By Basilea Schlink
If we are intent upon leading the most comfortable life possible, we are acting contrary to Jesus' command that we should lose our lives and deny ourselves. Jesus says that He only recognizes as His disciples and followers those who follow this command (Luke 14: 26). Yes, if we are lazy and slack, if our longing for comfort and convenience prevents us from doing our work for Jesus well and we do not fight against it, these serious words of Scripture apply to us: "Cursed is he who does the work of the Lord with slackness" (Jer. 48: 10). Do we realize what it means to be cursed by God, whose whole heart yearns to bless? And do we see what judgment slackness and softness will bring us in eternity as well?
If we do not want to come under this curse, whose terrible consequences will be revealed in eternity, we have to renounce all softness, all laziness in our lives; we have to declare war on it. Jesus' cutting words, "Whoever of you does not renounce all that he has cannot be my disciple" (Luke 14: 33) also applies to our work for Jesus. If we cannot give up our demands for comfort, for much free time and rest, for better pay, they will make it impossible for us to use our time and energy for Jesus. If a soldier were laden with many items for his personal comfort, he could never go to war. Nor can we ever become soldiers for Jesus Christ, or true disciples, if we do this. And quite aside from this, softness and laziness open the door to many other sins which really make us unfit for service.
So we have to let Jesus' words pierce our hearts, learn to abhor our softness and love of comfort and in faith renounce what would make us unfit to serve Jesus properly. That means, for instance, giving up our desire for special comforts, for the most beautiful home, for the best interior decorating and for the food that we especially enjoy. Keeping Jesus in mind, whom we want to follow, we must repent and take a new path, for example if we have let our family or others serve us more than necessary, or if we have avoided difficult work and in these ways have left the path of Jesus. Jesus tells us, "I am among you as one who serves" (Luke 22: 27). This shows us Jesus' true glory. Yet the "disciple is not above his teacher". The sign that we are really disciples of Jesus is that we renounce our softness, not legalistically, but out of love for Him. This love will draw us along His way of denial.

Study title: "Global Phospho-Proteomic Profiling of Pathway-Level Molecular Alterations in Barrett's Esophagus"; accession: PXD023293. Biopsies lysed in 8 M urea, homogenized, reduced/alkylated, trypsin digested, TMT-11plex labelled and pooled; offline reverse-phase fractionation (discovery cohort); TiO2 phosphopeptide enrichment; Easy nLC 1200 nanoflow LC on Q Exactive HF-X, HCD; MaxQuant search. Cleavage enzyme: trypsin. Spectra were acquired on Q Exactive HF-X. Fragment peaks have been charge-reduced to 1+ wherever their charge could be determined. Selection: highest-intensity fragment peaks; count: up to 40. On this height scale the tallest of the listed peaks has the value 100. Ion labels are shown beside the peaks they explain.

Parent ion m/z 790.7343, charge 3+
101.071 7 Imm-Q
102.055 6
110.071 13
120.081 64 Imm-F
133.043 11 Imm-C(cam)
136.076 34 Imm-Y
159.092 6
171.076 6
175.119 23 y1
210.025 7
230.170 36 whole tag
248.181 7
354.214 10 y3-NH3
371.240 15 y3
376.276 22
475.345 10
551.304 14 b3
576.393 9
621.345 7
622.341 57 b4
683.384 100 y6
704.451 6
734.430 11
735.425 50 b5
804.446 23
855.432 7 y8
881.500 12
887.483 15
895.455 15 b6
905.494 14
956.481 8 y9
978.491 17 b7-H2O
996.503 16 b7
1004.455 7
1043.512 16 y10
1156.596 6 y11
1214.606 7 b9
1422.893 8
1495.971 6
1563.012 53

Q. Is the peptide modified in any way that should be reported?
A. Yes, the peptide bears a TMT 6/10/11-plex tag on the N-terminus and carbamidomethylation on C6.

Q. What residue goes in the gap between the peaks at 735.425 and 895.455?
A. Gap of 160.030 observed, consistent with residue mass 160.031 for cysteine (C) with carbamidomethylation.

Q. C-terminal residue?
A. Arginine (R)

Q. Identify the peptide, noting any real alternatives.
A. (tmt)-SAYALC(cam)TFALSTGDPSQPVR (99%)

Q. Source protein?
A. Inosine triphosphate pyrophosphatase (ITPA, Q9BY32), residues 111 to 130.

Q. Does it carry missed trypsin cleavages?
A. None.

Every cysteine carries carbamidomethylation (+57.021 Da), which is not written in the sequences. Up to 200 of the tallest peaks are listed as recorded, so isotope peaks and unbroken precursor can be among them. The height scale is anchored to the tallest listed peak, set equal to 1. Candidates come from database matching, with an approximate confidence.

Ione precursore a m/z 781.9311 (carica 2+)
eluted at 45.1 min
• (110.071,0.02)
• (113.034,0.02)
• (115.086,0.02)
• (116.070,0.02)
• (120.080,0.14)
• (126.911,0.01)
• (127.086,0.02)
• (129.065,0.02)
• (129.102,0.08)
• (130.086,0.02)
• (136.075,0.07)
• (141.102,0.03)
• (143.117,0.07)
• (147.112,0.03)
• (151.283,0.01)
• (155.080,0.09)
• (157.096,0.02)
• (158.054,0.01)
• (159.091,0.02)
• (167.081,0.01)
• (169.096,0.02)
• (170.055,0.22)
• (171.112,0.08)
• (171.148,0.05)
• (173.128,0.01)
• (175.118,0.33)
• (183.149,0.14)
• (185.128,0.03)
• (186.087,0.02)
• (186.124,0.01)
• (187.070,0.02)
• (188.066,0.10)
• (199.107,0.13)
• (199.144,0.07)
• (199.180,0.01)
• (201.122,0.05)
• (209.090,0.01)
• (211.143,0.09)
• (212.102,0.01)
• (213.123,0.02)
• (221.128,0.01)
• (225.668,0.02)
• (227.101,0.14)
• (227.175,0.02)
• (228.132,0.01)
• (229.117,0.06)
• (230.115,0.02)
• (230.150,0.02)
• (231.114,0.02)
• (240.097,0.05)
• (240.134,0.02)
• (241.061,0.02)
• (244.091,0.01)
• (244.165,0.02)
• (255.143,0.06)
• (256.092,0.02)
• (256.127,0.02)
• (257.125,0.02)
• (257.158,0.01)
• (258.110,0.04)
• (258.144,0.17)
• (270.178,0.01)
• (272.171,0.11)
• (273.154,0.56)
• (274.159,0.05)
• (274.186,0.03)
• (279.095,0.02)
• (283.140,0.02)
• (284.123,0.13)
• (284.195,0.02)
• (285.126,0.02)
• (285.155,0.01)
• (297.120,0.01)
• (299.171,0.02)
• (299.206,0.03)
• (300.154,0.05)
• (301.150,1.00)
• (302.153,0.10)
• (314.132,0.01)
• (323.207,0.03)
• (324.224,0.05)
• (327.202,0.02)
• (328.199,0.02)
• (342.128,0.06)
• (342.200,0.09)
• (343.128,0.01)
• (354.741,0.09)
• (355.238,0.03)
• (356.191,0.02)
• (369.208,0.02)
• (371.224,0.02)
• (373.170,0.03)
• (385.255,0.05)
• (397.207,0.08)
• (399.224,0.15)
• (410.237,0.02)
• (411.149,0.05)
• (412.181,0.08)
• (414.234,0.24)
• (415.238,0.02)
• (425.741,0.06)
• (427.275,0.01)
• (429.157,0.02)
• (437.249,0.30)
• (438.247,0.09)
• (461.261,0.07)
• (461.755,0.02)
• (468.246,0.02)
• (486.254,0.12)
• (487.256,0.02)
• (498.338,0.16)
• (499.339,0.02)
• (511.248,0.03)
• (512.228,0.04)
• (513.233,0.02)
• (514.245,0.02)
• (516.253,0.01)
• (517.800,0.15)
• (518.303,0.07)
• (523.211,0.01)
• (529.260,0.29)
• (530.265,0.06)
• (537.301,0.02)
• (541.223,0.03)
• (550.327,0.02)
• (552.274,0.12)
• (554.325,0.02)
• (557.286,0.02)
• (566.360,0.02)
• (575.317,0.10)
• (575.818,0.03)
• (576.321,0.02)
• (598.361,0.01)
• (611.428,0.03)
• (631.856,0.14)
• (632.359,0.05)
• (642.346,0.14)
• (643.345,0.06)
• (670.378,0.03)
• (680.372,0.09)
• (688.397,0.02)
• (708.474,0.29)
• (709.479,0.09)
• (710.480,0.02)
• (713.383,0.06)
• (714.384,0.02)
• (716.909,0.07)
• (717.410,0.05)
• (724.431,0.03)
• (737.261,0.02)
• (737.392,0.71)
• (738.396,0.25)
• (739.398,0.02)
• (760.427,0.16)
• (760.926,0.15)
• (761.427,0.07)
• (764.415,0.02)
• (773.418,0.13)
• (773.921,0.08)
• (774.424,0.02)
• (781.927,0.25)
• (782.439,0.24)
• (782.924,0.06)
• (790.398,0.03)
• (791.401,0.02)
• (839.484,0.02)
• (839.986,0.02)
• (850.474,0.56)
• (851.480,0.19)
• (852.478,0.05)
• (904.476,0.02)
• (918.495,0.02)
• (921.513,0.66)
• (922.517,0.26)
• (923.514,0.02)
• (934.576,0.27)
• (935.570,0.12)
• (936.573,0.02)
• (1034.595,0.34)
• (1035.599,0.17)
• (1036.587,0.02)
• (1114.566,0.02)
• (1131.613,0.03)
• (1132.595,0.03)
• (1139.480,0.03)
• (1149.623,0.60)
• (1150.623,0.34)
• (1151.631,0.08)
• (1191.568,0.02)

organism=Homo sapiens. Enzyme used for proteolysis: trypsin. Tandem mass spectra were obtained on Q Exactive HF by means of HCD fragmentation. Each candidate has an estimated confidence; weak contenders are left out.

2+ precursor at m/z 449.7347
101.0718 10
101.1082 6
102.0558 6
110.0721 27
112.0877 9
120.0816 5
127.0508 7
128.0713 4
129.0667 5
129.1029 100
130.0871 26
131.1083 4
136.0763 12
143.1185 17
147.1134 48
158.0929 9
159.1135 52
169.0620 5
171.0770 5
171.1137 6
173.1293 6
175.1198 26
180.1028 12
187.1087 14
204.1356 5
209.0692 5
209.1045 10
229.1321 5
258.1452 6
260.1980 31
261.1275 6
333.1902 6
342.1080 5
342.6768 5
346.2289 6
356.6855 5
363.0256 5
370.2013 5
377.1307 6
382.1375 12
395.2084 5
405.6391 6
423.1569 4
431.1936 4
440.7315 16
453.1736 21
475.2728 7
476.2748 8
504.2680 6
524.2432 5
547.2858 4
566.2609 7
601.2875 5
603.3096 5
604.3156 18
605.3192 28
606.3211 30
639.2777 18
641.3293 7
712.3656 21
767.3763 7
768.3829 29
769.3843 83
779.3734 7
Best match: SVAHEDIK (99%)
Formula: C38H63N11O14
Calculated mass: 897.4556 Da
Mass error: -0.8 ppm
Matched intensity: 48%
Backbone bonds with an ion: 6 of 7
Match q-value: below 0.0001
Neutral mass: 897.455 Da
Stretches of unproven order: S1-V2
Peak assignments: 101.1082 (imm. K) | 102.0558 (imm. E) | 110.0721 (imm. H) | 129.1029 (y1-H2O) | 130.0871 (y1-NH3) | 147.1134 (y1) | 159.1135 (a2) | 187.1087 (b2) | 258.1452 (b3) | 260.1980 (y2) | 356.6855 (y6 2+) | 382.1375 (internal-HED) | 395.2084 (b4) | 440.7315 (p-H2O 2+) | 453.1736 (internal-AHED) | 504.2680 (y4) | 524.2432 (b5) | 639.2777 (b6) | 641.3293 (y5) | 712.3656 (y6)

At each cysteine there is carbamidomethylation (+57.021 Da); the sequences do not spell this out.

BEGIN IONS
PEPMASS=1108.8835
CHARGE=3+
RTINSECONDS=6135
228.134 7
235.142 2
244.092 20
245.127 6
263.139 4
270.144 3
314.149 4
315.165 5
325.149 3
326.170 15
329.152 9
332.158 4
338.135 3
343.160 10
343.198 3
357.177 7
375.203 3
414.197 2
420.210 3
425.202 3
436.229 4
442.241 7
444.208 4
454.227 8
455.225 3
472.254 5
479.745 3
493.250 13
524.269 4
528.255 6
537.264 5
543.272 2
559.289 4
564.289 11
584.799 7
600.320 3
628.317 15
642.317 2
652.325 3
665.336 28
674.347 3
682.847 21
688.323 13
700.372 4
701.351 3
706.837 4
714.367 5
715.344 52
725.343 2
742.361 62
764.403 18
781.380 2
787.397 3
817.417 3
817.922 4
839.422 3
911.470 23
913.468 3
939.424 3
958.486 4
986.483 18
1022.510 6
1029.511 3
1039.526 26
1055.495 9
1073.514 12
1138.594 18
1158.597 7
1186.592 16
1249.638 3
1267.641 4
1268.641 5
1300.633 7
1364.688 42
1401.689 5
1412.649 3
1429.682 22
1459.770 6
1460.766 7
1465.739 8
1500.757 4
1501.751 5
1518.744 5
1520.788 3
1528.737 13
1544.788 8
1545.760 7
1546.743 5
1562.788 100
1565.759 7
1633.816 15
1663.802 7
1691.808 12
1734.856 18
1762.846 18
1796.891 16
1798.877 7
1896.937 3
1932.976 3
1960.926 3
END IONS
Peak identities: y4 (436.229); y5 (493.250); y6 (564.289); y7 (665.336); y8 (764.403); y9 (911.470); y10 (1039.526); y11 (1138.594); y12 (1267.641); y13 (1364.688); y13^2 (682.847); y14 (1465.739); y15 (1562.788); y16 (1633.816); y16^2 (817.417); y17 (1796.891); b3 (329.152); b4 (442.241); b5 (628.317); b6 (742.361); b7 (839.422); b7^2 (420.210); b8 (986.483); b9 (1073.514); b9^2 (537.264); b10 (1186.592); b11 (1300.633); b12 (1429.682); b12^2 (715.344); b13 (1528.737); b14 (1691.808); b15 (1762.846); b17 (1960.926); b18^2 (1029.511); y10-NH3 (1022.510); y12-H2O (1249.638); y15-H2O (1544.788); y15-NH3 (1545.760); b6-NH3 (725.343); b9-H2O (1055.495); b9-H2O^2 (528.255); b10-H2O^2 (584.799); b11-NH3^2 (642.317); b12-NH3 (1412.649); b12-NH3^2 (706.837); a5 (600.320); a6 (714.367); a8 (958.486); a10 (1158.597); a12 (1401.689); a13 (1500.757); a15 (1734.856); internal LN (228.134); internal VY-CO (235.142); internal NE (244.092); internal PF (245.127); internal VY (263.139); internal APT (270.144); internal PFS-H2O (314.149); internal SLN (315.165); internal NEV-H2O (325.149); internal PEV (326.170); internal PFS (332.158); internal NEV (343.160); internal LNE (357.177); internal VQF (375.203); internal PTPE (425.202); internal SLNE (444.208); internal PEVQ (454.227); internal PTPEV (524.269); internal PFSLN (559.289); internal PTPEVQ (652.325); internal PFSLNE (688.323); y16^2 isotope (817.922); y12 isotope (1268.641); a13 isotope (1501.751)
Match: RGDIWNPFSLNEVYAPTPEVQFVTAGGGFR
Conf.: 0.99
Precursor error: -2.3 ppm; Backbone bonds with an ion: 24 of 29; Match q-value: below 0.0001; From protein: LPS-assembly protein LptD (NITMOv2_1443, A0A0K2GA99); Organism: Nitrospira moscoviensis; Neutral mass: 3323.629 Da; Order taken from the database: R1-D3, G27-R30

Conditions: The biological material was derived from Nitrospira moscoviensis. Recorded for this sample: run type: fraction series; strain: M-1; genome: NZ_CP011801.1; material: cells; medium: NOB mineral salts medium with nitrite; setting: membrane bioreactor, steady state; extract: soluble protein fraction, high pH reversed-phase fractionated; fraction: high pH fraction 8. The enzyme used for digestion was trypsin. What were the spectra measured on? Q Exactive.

When we serve others, not asking for anything special or unnecessary, and not expecting any comfort, we are not only on Jesus' way, we are actually bound to Him. That is why, in spite of all the sacrifice, it is not a difficult way. It makes us one with Jesus who is pure love and tender care and at the same time the almighty Lord. What should we be afraid of? He cares for us in great love and fulfils His promise, "He who loses his life"-that is, who loses whatever he thinks he needs in life-"for my sake will find it" (Matt. 10: 39). By following Him, we receive everything we need through His blessing, loving care and almighty power. Yes, we find that the Father in heaven cares for His children and gives them an abundance of earthly goods for their nourishment, clothing and shelter.
Since Jesus left His life, should not we also be able to leave what makes life worthwhile for us? Scripture says that He had the power to lay down His life (John 10: 18). Yes, if we can give up our lives and our demands, we will have great power and authority.
Jesus wants to give this power to His own. It is the greatest power; it is greater than the power to work miracles. How do we get it? Through faith! Through faith the fortresses and strongholds of our hearts will fall, even the stronghold of wanting to keep our life with all its demands for comfort.
This battle of faith against softness is more important than ever before, because we are now approaching "hard times", times when we will be persecuted for His name's sake. Now we must conquer all softness and laziness in the power of Jesus' redemption, so that they will not be our downfall in the hour of temptation. It was not by chance that Peter changed from disciple to betrayer while he was warming himself by the fire.